Mobile Loaves & Fishes provides an example of one possible solution to this violation of the call to live in solidarity. They have started the Community First Village about fifteen minutes outside of downtown Austin. It is an RV and tiny home community which will serve as a home for 250 people by the end of the year and has thirty residents already. Most people, who will live there, were chronically homeless but there are also so people from the community who work or volunteer for Mobile Loaves & Fishes. In addition to the homes, there is a large garden, goats and chickens, two chapels, a wood shop and a blacksmith shop, a community grocery store and a medical center. Everyone there has to pay rent but there are occupations on site that pay residents so that they can in turn pay their rent. This village not only brings people off the streets, but also brings them into a community, a new family, really. Our street retreat ended at the village for a housing warming blessing and party for Dennis. He was moving in to an RV in the village and I was amazing how many people from the community were there to welcome him home. They really emphasize the community aspect of the village. While I’m sure there are many potential solutions to the issue of broken families and the call to live in solidarity, I believe Mobile Loaves & Fishes has found one by bringing people from all walks of life into a community and allowing them to live and work in solidarity there. Some biological families may never be able to heal wounds without lots of help from God but showing people what true community feels like may inspire many to reach out their families once again. It will also provide stability to their lives in a way that will free them to give more attention to any brokenness in their past.

In light of the final class on race, I wanted to see if I would notice any racial issues present on the streets of Austin. I noticed that there was in fact somewhat of a racial divide among the homeless. While I meet homeless people from all racial backgrounds, there was a division between them. It seemed as though racial groups separated themselves. Most African-Americans seemed to be down by the ARCH (Austin Resource Center for the Homeless); the younger mostly white crowd hung out on the Drag near the University of Texas; and, the older white crowd I was told spend their time out in tent communities in the parks. I am definitely curious on how these divisions began and I wonder how aware of them the homeless people are of them. However, my observations tell me that despite these splits there is a bigger homeless family that exists as evident by the generosity I saw in others while on the streets.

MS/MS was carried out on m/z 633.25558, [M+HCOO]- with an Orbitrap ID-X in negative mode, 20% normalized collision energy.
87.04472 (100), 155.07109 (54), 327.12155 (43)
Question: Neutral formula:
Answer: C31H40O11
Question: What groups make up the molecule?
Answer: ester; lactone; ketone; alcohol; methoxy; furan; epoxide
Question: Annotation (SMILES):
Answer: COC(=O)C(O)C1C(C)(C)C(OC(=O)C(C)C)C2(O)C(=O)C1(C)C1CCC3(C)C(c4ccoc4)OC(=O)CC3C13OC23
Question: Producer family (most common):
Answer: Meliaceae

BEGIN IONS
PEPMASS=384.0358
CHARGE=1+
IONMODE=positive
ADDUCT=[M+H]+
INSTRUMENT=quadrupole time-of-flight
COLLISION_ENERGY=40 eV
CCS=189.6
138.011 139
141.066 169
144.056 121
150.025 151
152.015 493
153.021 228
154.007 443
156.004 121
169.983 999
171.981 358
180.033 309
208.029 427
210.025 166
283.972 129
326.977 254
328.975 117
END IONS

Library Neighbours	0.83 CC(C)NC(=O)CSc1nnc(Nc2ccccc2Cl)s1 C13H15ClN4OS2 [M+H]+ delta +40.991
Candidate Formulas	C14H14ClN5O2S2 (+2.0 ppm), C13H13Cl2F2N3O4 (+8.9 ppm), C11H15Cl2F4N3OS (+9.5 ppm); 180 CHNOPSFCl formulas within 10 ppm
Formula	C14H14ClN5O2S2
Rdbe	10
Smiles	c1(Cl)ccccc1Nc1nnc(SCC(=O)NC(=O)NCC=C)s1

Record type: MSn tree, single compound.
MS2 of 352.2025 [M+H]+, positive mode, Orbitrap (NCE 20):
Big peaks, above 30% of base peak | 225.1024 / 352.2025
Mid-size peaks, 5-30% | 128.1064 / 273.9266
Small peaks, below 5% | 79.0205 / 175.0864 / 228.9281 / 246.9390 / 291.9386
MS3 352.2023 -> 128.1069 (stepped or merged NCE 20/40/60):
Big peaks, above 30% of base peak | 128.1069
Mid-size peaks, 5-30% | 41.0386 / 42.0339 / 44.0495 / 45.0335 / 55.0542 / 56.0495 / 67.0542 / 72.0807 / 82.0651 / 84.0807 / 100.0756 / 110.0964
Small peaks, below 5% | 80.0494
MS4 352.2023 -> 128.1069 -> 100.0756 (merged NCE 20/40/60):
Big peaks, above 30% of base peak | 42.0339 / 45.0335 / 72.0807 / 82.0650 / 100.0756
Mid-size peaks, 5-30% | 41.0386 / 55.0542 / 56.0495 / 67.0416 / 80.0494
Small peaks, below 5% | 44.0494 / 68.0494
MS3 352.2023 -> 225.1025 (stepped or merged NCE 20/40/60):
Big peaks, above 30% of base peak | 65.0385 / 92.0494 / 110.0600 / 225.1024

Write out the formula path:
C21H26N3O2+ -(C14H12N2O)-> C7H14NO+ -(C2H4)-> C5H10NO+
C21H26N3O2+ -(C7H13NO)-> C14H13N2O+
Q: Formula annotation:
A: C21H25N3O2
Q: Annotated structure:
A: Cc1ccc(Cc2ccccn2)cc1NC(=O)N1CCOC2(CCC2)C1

In terms of personal growth, I felt freed by my lack of possessions. I did not have my phone, money, keys or wallet for those two days and the second I dropped them back into my pockets afterwards, I felt a weight pull me down. Maybe this freedom is what allows the homeless people I met to be as generous as they were. They are able to focus on those around them while avoiding distractions of the stuff that clutters our lives. In addition, it was freeing to not have a schedule for the two days. As busy as I am, it was a big change of pace to have nothing on the agenda for those two days, except entering into relationship and community with others. I hope that I can avoid bogging myself down with too many meetings and activities in the future and allow myself free time to find this feeling of freedom again. I would love to devout more time to God and those who are near and dear to my heart. Throughout these freedoms, I felt at peace and ready to engage in relationship with others.

This experience out on the streets of Austin has not only taught me a little about the daily difficulties of homelessness, but also truly taught me a lot about myself. It pushed me to be thankful for what I have but not to rely on it. It pushed me to use my free time well and really to seek unscheduled time. Sometimes I get too busy to call my parents or see my friends and when it comes down to it, they should be the top priority in my life, along with God. The people I meet on the streets of Austin gave me confidence and courage to approach strangers and to do it with love. I hope I can move forward from this experience with a new perspective on my life, especially in relationship with God and neighbor.